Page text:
In tendons, tissue adaptation is heavily influenced by physical activity, which is experienced by cells as mechanical forces transmitted from the extracellular matrix to the cells in a continuous feedback process [56]. Integrins and TGF-β are thought to play an important role in this ongoing physiological process [24, 51]. The observed downregulation of integrins, integrin-related proteins (ITGB1 and ILK) and TGF-β in the presence of oxLDL may impair the normal adaptive response to exercise in individuals with hypercholesterolemia.

Our study proposes a mechanistic basis for the etiology of tendon injury in people with hypercholesterolemia. Our study supports previously established detrimental effects of hypercholesterolemia on tendon tissue by revealing a potential mechanism by which oxLDL impairs tendon cells and matrix remodeling. However, this study is limited to the in vitro conditions and may not include other causative factors such as changes in mechanical load of tendons due to different lifestyle and body mass index in patients with hypercholesterolemia. Further studies using animal models and clinical subjects could demonstrate the longer-term effect effects of hypercholesterolemia on tendon matrix and potential role of targeting TGF-beta to minimize or reverse cholesterol-induced tendon changes.


Overall, this study describes potentially detrimental effects of oxLDL on the homeostasis of tendons, which occurs through direct action of oxLDL on tendon fibroblasts. These effects may be driven by changes in ECM degradation, crosslinking, and synthesis. TGF-β appears to restore collagen crosslinking and synthesis. However, the effect of oxLDL on ECM degrading enzymes is affected by different mechanisms. Further mechanistic studies may unravel novel therapeutic targets for managing tendon injuries in patients with high lipid conditions.

Data Availability

The RT-qPCR dataset is available in the Supplementary Dataset File. The uncropped images of blots used in Fig. 3c are included as Supplementary Info File. We included individual data points in the graphs wherever was possible.



Bio-artificial tendon


extracellular matrix


Integrin-linked kinase


Integrin Subunit Beta 1


Lysyl oxidase


Matrix metalloproteinase


oxidized Low Density Lipoprotein


Transforming growth factor beta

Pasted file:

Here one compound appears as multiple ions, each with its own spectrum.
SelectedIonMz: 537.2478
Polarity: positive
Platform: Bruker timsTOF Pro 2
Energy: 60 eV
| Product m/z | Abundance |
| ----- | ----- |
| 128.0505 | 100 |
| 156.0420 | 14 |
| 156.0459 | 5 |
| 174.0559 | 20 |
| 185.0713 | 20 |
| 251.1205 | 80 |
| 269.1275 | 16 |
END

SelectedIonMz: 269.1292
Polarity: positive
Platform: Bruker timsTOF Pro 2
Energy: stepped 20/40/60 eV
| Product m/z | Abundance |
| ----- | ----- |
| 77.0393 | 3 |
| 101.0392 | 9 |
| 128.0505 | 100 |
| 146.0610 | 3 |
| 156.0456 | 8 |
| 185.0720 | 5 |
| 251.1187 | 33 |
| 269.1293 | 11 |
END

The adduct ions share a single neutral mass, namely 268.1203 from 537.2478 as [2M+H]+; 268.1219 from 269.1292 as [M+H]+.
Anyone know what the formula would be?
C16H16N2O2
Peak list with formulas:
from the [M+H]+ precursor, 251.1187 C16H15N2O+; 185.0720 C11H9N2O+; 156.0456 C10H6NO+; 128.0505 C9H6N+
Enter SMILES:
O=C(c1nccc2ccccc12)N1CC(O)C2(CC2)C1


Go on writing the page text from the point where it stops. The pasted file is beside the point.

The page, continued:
Tissue inhibitor of metalloproteinases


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We thank Dr. Liam Brunham for his advice and input on grant applications. We also thank Sally Zhou and Sara Koohbor for assisting with experiments, and Mary Mousavizadeh for editing.


Canadian Institutes for Health Research (CIHR), and European Union’s Horizon 2020 research and innovation program under the Marie Sklodowska-Curie grant agreement No 704333.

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Authors and Affiliations



R.M. designed and performed the experiments. C.M.W assisted with experiments and editing the manuscript. E.R. assisted with the experiments. R.G.M. provided human tendon tissues. V.D. and A.S. contributed to designing the experiments. R.M. and A.S. wrote the manuscript.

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Correspondence to Alex Scott.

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Tissue donors provided written informed consent and the protocol was approved by University of British Columbia Clinical Research Ethics Board (certificate number H10-00220). All methods were carried out in accordance with relevant guidelines and regulations.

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The authors declare no competing interests.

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Mousavizadeh, R., Waugh, C.M., DeBruin, E. et al. Exposure to oxLDL impairs TGF-β activity in human tendon cells. BMC Musculoskelet Disord 24, 197 (2023).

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  • Tendon
  • oxLDL
  • TGF-β
  • Collagen matrix
  • Hyperlipidemia